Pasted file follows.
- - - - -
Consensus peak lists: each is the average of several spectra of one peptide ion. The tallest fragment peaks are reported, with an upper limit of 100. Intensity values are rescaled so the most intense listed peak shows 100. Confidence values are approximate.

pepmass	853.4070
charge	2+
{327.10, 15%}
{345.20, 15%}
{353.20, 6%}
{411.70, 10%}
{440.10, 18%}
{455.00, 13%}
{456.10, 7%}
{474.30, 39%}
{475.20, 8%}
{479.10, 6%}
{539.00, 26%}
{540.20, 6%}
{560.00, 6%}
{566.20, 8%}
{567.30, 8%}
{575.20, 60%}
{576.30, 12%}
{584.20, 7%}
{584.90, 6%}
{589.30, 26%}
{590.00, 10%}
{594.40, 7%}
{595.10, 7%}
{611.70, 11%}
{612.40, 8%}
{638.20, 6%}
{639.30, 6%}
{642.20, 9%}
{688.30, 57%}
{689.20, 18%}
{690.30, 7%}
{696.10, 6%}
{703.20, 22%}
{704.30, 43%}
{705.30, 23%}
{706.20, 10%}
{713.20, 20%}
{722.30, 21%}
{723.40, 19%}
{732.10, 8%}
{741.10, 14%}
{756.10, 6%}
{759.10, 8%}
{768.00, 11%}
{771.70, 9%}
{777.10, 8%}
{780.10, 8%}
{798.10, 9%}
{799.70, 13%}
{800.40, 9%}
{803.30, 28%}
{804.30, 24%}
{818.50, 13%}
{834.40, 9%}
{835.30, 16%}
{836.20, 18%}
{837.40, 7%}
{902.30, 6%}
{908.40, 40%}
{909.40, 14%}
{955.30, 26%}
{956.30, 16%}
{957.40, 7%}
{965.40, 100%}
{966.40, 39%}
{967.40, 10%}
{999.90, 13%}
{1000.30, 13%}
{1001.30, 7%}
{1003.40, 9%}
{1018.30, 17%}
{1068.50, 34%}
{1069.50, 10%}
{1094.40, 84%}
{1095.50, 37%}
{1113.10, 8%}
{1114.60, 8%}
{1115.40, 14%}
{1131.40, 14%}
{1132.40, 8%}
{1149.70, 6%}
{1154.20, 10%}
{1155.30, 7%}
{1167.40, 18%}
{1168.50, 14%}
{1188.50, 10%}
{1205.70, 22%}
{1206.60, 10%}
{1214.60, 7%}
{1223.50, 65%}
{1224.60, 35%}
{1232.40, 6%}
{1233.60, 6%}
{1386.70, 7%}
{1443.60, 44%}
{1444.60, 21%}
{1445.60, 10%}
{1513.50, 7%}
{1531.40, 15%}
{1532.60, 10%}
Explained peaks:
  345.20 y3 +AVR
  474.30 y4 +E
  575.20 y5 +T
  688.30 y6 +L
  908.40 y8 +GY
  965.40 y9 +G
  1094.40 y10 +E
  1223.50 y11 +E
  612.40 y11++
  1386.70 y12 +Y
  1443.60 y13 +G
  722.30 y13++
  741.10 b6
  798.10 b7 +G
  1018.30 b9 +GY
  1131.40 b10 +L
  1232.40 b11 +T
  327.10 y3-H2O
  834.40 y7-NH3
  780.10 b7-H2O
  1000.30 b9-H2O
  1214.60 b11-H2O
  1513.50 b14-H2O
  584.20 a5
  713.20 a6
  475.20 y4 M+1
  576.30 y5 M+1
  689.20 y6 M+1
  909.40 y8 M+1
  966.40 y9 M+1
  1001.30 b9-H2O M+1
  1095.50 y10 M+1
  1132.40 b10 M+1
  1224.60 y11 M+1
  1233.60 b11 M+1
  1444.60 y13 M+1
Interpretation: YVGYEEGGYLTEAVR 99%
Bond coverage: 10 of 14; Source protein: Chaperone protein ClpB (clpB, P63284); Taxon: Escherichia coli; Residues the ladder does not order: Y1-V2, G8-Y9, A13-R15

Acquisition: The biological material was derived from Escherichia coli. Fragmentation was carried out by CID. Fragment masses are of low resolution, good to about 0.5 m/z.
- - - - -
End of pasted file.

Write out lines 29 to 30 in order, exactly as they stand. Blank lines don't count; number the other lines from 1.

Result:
{638.20, 6%}
{639.30, 6%}